keywords = "Diabetic neuropathy, Diagnostic criteria, Stating",
author = "Dyck, {Peter J}",
year = "1991",
language = "English (US)",
volume = "8",
journal = "Diabetic Medicine",
issn = "0742-3071",
publisher = "Wiley-Blackwell",
number = "SYMP.",

}

TY - JOUR

T1 - Evaluative procedures to detect, characterize, and assess the severity of diabetic neuropathy

AU - Dyck, Peter J

PY - 1991

Y1 - 1991

N2 - Minimal criteria for diabetic neuropathy need to be defined and universally applied. Standardized evaluative procedures need to be agreed and normal ranges determined from healthy volunteers. Types and stages of neuropathy shoule be established and assessments performed on representative populations of both Type 1 and Type 2 diabetic patients. Potential minimal criteria include absent ankle reflexes and vibratory sensation, and abnormalities of nerve conduction. However, the preferred criterion is the identification of more than two statistically defined abnormalities among symptoms and deficits, nerve conduction, quantitative sensory examination or quantitative autonomic examination. Various evaluative procedures aree available. Symptoms shold be assessed and scores can be assigned to neurological deficits. However, assessments of nerve conduction provide the most specific, objective, sensitive, and repeatable procedures, although these may be the least meaningful. Many techniques are available for quantitative sensory examination, but are poorly standardized and normal values are not available. For quantitative autonomic examination, tests are available for the adequacy of cardiovascular and peripheral vascular reflexes and increasingly for other autonomic functions. In any assessment of nerve function the conditions should be optimized and standardized, and stimuli defined. Specific instructions should be given and normal ranges established in healthy volunteers.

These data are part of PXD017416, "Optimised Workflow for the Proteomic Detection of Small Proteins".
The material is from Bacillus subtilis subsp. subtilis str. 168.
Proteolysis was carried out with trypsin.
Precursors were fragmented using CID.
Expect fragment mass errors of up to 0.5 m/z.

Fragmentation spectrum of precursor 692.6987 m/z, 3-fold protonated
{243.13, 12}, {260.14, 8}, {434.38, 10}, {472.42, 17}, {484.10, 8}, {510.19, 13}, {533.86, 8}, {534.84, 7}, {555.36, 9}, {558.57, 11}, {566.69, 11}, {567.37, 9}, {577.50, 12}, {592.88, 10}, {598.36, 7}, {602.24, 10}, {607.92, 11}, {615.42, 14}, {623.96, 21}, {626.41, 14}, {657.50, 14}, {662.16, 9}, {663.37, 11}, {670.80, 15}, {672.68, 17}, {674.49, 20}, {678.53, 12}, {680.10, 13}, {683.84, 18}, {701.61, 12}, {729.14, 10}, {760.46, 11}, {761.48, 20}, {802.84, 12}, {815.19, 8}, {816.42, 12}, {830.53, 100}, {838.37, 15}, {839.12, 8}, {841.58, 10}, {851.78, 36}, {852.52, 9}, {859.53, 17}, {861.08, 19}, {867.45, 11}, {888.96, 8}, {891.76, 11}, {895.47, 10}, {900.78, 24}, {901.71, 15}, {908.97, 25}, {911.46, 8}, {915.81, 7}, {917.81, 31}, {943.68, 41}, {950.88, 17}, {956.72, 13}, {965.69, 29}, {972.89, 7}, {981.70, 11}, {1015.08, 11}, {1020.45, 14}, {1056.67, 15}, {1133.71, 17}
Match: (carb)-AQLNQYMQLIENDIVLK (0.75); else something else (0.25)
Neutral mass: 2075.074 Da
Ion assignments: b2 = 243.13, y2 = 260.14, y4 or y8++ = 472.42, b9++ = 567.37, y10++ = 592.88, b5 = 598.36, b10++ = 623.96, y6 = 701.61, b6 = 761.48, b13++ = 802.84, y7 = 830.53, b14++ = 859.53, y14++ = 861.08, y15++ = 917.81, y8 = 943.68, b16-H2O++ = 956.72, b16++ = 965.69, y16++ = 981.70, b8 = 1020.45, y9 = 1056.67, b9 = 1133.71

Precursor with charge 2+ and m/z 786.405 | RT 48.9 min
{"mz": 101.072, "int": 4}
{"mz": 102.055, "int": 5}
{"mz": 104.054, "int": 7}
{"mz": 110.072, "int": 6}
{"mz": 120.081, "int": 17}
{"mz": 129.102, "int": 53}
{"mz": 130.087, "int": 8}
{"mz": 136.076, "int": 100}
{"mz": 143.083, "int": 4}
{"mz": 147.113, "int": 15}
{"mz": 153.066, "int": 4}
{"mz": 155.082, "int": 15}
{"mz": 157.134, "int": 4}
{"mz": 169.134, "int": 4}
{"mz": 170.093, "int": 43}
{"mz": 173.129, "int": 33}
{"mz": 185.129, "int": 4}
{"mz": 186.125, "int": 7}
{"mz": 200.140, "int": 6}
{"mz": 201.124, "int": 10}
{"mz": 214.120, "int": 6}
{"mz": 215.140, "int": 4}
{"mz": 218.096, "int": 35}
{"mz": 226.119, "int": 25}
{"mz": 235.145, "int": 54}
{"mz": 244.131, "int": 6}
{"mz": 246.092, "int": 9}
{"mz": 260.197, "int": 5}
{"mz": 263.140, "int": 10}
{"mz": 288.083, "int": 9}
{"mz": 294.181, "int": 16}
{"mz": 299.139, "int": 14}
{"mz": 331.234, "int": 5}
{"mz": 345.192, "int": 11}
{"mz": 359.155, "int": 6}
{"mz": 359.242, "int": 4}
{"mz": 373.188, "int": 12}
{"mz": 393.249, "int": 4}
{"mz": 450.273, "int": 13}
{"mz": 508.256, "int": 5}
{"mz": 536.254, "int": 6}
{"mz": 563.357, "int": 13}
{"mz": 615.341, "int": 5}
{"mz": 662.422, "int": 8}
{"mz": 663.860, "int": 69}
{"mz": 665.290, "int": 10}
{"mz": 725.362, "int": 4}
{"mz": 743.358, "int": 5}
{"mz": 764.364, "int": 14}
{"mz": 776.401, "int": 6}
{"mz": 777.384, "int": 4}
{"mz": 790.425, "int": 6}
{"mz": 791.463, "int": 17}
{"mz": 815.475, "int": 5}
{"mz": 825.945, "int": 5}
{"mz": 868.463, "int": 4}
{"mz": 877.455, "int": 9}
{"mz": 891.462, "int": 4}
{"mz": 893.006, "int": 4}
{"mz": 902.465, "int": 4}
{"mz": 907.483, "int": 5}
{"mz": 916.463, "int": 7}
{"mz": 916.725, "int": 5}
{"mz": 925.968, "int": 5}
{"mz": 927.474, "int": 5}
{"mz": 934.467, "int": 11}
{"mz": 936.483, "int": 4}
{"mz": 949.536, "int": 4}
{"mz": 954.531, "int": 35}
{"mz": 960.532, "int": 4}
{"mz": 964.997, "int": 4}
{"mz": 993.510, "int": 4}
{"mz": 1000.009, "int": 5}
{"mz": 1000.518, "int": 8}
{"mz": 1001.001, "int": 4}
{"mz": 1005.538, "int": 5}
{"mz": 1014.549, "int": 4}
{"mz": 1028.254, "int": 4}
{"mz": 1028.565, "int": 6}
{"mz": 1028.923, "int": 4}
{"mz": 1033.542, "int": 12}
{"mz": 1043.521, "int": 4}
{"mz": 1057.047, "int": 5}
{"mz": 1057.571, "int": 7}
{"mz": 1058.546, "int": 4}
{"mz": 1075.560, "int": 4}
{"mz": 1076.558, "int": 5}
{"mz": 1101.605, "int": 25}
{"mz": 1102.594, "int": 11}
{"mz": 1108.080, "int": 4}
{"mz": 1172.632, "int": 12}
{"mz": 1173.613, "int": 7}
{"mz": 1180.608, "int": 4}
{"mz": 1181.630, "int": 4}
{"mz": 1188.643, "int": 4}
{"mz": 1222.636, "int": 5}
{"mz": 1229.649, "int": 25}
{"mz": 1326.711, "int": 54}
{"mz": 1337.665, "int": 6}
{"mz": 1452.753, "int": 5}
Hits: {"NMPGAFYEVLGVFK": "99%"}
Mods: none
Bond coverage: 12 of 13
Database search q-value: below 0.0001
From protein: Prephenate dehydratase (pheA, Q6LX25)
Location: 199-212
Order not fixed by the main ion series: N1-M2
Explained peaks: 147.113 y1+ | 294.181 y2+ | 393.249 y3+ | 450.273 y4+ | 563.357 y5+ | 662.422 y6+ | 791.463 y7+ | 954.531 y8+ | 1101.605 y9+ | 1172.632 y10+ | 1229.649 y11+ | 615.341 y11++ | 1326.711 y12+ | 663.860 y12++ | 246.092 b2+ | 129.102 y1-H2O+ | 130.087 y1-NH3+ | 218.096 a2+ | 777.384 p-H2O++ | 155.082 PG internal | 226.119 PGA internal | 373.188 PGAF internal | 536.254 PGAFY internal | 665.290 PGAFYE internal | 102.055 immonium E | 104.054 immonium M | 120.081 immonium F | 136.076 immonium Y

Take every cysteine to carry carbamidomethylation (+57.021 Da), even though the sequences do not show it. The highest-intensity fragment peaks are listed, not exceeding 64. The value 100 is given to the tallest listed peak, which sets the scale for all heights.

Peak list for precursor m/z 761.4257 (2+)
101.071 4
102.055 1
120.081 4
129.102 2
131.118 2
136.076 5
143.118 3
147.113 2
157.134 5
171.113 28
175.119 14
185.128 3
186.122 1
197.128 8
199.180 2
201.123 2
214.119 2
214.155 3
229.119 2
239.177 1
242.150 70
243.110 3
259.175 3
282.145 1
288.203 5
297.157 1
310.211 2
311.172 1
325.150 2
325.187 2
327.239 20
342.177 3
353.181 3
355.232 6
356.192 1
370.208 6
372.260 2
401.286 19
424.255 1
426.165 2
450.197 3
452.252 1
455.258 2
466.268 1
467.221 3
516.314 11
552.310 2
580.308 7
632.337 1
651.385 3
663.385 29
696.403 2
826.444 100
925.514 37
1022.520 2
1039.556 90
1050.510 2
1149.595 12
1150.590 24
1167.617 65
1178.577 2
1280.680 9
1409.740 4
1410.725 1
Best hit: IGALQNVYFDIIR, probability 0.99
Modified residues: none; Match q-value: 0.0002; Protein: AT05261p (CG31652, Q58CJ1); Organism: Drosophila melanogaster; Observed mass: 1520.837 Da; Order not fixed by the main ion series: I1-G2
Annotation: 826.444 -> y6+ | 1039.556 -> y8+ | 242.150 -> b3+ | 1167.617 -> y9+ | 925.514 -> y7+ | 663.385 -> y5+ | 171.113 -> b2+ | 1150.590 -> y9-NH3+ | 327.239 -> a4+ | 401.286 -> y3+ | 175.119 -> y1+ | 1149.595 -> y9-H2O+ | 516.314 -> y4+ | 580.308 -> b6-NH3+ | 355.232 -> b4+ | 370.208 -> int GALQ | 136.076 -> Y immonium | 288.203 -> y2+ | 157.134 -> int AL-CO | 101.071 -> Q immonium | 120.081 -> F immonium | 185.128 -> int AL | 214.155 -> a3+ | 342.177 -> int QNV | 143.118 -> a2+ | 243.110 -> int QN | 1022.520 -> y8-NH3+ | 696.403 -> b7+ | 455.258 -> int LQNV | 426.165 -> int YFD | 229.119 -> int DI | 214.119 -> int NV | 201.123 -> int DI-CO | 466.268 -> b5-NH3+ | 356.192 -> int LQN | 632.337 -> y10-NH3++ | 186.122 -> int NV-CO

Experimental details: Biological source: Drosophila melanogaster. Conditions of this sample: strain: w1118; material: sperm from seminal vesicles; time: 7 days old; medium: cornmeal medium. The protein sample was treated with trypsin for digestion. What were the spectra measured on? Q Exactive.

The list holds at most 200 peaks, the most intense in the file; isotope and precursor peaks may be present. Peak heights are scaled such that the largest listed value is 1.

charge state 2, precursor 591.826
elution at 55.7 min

AB - Minimal criteria for diabetic neuropathy need to be defined and universally applied. Standardized evaluative procedures need to be agreed and normal ranges determined from healthy volunteers. Types and stages of neuropathy shoule be established and assessments performed on representative populations of both Type 1 and Type 2 diabetic patients. Potential minimal criteria include absent ankle reflexes and vibratory sensation, and abnormalities of nerve conduction. However, the preferred criterion is the identification of more than two statistically defined abnormalities among symptoms and deficits, nerve conduction, quantitative sensory examination or quantitative autonomic examination. Various evaluative procedures aree available. Symptoms shold be assessed and scores can be assigned to neurological deficits. However, assessments of nerve conduction provide the most specific, objective, sensitive, and repeatable procedures, although these may be the least meaningful. Many techniques are available for quantitative sensory examination, but are poorly standardized and normal values are not available. For quantitative autonomic examination, tests are available for the adequacy of cardiovascular and peripheral vascular reflexes and increasingly for other autonomic functions. In any assessment of nerve function the conditions should be optimized and standardized, and stimuli defined. Specific instructions should be given and normal ranges established in healthy volunteers.

KW - Diabetic neuropathy

KW - Diagnostic criteria

KW - Stating

UR - http://www.scopus.com/inward/record.url?scp=0026100637&partnerID=8YFLogxK

UR - http://www.scopus.com/inward/citedby.url?scp=0026100637&partnerID=8YFLogxK

M3 - Article

C2 - 1825958

AN - SCOPUS:0026100637

VL - 8

JO - Diabetic Medicine

JF - Diabetic Medicine

SN - 0742-3071

IS - SYMP.

ER -